It’s no secret that the US patent system is incredibly flawed and Google is trying to get the point across to Senate Judiciary Committee. In a recent letter the company is defending Motorola’s side in its most recent ITC ban, citing standards-essential patents (SEPs).
While collaborative [Standards Setting Organizations (SSOs)] play an important part in the overall standard setting system, and are particularly prominent in industries such as telecommunications, they are not the only source of standards. Indeed, many of the same interoperability benefits that the FTC and others have touted in the SSO context also occur when one firm publishes information about an otherwise proprietary standard and other firms then independently decide (whether by choice or of necessity) to make complementary investments to support that standard in their products. … Because proprietary or de facto standards can have just as important effects on consumer welfare, the Committee’s concern regarding the abuse of SEPs should encompass them as well.
From Google’s point of view there are patents that are standards essential, there are also patents that are commercially essential. These commercially essential patents are those that have become ubiquitous because of their extreme popularity. This would apply to things like multi-touch technology and slide-to-unlock.
Apple centers it’s entire iPhone and iPad branding around this type of IP portfolio and it thinks there should be an exception. Bruce Sewell explains, “that a proprietary technology becomes quite popular does not transform it into a ‘standard’ subject to the same legal constraints as true standards.” He says that non-standardized technologies promote innovation and differentiates products.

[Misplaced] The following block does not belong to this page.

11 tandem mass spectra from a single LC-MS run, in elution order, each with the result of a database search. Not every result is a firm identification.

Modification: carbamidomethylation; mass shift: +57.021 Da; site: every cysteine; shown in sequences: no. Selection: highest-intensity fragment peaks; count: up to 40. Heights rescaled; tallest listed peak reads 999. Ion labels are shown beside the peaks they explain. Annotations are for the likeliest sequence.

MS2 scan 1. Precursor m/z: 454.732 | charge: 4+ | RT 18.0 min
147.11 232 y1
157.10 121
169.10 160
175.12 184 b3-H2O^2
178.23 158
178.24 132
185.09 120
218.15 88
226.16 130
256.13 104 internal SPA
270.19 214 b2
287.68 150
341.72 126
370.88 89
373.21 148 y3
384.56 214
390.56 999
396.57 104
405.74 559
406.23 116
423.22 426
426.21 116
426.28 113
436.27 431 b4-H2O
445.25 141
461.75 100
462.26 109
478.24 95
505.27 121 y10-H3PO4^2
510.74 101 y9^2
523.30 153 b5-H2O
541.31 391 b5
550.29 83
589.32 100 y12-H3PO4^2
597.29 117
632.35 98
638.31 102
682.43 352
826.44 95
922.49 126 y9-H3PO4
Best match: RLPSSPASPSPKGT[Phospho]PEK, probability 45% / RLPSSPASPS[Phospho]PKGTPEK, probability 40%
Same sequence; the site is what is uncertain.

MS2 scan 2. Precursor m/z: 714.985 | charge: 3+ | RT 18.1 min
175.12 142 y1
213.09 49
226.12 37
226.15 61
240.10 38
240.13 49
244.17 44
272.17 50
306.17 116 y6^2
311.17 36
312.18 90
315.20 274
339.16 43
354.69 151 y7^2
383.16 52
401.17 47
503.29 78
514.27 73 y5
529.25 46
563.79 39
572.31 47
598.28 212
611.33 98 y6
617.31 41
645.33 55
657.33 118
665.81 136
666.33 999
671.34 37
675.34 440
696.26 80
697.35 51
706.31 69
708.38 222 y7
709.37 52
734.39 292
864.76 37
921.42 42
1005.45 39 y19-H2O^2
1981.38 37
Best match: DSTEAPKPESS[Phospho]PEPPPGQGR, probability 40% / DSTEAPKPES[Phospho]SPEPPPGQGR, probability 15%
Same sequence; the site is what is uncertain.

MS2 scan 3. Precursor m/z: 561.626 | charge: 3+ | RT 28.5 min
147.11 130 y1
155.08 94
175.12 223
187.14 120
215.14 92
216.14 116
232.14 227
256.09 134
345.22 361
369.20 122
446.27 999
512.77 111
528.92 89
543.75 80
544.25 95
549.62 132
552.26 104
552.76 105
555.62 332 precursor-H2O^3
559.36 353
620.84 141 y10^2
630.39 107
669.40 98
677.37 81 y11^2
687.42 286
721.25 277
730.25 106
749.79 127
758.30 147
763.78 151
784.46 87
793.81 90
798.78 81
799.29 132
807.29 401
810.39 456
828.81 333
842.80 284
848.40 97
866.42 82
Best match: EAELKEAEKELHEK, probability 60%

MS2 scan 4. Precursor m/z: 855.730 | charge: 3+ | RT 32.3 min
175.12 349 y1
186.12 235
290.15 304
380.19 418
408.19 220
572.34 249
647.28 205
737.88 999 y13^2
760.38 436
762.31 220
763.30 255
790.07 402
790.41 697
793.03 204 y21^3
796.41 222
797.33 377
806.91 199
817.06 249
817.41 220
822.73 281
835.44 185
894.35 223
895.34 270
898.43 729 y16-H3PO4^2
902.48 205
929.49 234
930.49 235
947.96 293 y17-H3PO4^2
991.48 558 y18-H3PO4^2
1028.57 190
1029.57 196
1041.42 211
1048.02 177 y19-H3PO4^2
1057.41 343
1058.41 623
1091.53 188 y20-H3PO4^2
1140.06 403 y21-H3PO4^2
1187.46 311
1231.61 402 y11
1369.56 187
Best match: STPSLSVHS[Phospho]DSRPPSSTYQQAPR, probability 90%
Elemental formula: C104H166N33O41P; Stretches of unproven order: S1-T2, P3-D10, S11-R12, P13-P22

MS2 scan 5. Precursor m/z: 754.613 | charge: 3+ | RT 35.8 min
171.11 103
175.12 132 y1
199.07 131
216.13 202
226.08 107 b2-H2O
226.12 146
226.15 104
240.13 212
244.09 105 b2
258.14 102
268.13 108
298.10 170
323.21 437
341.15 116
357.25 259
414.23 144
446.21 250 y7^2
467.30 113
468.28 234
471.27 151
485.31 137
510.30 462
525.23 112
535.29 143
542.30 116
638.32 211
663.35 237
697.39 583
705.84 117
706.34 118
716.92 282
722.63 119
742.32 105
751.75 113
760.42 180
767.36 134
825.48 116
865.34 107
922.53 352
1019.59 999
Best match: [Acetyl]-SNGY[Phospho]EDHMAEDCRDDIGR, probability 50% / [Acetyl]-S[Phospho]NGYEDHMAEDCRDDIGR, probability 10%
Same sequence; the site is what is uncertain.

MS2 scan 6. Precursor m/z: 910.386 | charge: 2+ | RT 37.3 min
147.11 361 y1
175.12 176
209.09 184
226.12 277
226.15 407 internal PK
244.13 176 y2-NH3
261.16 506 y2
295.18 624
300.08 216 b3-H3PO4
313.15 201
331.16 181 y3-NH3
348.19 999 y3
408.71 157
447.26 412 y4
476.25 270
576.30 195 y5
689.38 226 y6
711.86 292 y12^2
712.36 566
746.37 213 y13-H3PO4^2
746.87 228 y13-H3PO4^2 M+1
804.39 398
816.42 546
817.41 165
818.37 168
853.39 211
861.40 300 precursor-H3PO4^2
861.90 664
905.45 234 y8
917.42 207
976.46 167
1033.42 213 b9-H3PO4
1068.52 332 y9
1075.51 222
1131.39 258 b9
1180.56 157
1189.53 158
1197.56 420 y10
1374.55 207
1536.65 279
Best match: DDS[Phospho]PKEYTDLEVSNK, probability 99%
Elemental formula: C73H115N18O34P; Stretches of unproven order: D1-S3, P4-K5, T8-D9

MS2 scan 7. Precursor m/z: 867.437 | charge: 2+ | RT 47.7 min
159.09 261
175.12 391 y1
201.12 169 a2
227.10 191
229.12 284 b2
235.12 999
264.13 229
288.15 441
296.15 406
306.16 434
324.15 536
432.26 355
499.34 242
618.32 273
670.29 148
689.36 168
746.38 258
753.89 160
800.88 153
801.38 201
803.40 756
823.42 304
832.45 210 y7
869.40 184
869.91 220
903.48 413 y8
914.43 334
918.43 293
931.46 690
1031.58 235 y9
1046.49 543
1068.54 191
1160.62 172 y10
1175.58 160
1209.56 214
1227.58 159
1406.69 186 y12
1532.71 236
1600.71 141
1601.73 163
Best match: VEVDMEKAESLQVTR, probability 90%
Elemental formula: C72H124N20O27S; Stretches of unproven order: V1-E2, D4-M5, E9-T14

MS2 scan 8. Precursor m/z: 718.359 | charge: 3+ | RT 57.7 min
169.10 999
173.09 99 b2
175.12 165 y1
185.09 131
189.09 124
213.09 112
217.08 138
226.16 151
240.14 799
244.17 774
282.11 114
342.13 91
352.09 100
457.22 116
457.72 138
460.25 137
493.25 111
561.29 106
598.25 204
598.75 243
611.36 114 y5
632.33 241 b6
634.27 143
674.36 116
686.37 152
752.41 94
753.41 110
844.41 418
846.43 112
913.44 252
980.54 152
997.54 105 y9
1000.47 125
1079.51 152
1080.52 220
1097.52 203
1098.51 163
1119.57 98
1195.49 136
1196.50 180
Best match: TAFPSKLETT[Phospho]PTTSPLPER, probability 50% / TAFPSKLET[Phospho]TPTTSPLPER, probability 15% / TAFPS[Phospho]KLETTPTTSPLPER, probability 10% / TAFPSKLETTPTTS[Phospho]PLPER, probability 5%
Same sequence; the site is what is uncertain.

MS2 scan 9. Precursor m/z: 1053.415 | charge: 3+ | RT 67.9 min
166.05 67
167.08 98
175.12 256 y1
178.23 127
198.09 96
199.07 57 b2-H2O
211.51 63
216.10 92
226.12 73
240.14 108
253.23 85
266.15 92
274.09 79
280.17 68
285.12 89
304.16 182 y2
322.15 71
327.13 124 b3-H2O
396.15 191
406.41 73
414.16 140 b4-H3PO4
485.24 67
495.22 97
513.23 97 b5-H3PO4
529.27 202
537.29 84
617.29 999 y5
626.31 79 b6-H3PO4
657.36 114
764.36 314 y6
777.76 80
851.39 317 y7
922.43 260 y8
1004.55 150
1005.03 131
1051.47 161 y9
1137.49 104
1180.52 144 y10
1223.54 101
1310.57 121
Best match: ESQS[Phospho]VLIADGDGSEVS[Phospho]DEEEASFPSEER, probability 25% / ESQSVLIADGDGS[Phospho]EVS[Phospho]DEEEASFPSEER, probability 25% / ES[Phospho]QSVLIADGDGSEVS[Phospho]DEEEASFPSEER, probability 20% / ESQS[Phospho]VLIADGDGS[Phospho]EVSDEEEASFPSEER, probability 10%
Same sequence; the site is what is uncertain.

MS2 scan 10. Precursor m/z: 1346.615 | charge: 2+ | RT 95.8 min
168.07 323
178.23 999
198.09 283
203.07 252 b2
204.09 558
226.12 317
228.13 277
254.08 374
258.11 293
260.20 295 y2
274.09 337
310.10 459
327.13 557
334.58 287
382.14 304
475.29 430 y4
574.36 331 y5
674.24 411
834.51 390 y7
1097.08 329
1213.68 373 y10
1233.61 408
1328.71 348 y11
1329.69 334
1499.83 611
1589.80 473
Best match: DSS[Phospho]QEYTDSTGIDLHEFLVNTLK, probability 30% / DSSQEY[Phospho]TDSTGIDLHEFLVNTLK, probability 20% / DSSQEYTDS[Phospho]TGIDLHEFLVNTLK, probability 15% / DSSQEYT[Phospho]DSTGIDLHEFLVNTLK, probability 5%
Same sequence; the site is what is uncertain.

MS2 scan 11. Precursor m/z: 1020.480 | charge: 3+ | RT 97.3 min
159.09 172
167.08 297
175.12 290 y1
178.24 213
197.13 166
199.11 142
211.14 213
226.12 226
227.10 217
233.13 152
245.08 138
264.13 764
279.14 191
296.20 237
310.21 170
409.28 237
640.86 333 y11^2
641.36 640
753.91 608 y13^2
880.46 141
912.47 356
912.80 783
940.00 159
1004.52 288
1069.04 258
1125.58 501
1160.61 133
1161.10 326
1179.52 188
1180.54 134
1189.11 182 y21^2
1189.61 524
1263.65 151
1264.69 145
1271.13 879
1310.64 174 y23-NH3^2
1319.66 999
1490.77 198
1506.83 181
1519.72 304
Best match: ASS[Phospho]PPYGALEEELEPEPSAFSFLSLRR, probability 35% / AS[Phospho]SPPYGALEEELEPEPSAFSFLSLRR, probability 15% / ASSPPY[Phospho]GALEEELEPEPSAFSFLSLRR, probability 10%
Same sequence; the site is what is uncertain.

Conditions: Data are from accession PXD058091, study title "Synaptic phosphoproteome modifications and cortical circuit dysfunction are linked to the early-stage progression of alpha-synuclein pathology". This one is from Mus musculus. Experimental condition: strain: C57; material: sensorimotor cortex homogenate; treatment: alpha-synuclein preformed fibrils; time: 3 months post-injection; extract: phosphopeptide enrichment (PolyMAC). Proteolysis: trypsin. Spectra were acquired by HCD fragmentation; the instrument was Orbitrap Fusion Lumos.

The capabilities of an iPhone are categorically different from a conventional phone, and result from Apple’s ability to bring its traditional innovation in computing to the mobile market. Using an iPhone to take photos, manage a home-finance spreadsheet, play video games, or run countless other applications has nothing to do with standardized protocols. Apple spent billions in research and development to create the iPhone, and third party software developers have spent billions more to develop applications that run on it. The price of an iPhone reflects the value of these nonstandardized technologies — as well as the value of the aesthetic design of the iPhone, which also reflects immense study and development by Apple, and which is entirely unrelated to standards.
While both sides make valid points, it’s the US government who needs to get a grasp on the patent system in general and fundamentally change the way they grant patents. We’re living in the 21st century, but the legal system is struggling to keep up.